Chapters 5, 6 and 7 document the influence of the Soviet Union, Britain, and the Iranian bourgeoisie over the labor movement through case studies of three important industrial centers — Tabriz, Abadan and Esfahan, respectively. In these chapters, Ladjevardi demonstrates how Soviet and Tudeh influence, and later control, was based on their involvement with the genuine concerns of workers, while Britain and the Iranian bourgeoisie used the police and the army to break up strikes and eventually the unions. When they did encourage formation of unions, it was largely in order to break up the Tudeh-led unions. Once the job of breaking up CUC was accomplished, the other unions were no longer needed and were systematically undermined by the government itself.

In the post-1953 period, new attempts were made at setting up unions. These were all structures imposed from above, under the complete control of the government. Nonetheless they were not meaningless. Neither was the two-party system that was set up in 1957. Despite their failure, these structures were meant to mediate and legitimize power in society. By the late 1960s, all such attempts were discarded as unnecessary, replaced by an “authoritarian benevolence” on the basis of petrodollars. The Shah himself said, “As far as the welfare of the workers is concerned, we will always be a few steps ahead of them, giving them benefits they never thought of.”

The important point was not just the Shah’s superior “imagination,” but his control and power. As Grace Goodell has powerfully demonstrated in her discussion of the development plans for the Dezful area, “the plan would raise up society, but it would allow each part of society to be raised only as much as the planners determined it should be, and never for a moment giving the key to those it was uplifting.”

This book has a number of weaknesses. The author repeatedly equates lack of repression with a constitutional government, when referring to the 1941-1946 period. There have been a number of similar periods in Iranian history, most recently from February through August 1979, when the state is in transition, and consequently has little power of enforcement and repression. In neither period did this mean constitutional rule. That certain freedoms existed de facto was mainly due to the inability of the state to eliminate all public space. To view it this way is to emphasize the importance of explicitly fighting for such norms, for creating a public space, for developing a public opinion for democratic rights, rather than using the “free space” until the next bout of repression hits.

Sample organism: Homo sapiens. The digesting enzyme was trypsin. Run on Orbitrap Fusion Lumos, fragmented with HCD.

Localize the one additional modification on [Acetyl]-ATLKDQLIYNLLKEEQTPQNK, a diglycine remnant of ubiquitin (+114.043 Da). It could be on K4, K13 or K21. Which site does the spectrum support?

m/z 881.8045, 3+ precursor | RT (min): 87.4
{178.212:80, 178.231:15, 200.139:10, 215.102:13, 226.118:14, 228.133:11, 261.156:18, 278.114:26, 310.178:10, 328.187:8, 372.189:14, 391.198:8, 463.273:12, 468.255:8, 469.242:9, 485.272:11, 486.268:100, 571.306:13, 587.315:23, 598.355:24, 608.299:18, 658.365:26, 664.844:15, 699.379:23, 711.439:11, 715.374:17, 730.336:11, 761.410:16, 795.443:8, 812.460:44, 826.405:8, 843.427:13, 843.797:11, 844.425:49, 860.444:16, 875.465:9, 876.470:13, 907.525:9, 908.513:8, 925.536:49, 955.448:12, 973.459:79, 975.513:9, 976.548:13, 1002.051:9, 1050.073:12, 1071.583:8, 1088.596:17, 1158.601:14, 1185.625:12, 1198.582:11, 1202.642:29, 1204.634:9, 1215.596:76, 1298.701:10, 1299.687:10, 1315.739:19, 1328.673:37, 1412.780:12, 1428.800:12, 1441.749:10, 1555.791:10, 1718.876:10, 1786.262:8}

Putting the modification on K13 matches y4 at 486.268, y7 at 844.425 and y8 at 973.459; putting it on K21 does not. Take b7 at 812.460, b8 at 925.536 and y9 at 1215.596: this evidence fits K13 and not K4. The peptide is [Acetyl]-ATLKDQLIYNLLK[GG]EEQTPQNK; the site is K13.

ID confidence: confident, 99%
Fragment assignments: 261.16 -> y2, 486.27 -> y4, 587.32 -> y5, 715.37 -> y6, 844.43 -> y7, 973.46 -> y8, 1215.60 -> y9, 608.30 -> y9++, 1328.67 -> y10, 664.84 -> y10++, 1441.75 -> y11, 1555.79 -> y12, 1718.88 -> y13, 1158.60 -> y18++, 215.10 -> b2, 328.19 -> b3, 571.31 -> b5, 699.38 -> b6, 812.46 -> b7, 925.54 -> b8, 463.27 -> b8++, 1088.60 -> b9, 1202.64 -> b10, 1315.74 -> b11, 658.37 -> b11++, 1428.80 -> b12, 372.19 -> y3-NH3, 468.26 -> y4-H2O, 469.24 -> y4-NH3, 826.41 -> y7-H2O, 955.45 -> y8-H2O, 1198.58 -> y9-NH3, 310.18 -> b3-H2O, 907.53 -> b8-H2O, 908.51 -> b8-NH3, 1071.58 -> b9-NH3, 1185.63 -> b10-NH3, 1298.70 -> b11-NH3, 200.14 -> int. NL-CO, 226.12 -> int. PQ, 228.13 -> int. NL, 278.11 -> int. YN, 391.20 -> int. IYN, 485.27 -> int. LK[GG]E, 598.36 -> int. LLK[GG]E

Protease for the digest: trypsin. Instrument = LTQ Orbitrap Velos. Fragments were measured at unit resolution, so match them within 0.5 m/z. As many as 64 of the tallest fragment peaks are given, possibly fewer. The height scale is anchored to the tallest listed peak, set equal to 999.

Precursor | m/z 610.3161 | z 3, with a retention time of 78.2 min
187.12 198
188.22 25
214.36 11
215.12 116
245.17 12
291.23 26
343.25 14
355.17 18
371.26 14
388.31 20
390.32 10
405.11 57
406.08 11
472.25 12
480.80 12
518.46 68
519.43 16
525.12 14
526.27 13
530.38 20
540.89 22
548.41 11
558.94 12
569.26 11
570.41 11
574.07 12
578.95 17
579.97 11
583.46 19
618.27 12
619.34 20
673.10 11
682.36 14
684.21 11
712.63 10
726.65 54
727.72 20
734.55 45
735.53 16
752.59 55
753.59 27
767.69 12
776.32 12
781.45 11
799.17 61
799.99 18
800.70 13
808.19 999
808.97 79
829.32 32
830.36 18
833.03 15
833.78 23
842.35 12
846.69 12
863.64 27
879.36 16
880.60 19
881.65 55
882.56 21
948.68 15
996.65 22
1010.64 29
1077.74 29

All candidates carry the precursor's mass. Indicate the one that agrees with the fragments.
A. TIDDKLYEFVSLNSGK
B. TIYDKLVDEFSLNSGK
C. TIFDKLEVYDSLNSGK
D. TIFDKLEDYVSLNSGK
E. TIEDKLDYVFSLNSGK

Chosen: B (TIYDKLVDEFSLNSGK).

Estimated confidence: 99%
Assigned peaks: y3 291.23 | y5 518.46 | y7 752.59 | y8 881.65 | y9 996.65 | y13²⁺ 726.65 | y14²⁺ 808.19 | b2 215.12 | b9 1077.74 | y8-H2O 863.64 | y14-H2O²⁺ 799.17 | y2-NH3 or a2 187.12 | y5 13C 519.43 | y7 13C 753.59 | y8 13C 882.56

Ladjevardi oversimplifies somewhat how class forces lined up at some points in Iranian history — for instance, when Reza Shah took power. The author also relies too readily and uncritically on secondary sources when discussing Lenin’s and more generally the Communist Party’s position on trade unions. Since the point he is arguing is whether a certain policy was in line with the Communist policy, documentation should come from primary sources.

The book loses its richness and originality when it gets to the years after 1962-1963. The primary sources from which Ladjevardi has reconstructed the earlier history are simply not yet available.

Finally, one nagging thought remains as we read the epilogue, where the author speaks “as a member of Iran’s privileged class.” One would have liked to hear, from an insider, why this class behaved as it did: so cynically, so apolitically, and with no social concern.

How to cite this article:

Afsaneh Najmabadi "Ladjevardi, Labor Unions and Autocracy in Iran," Middle East Report 148 (September/October 1987).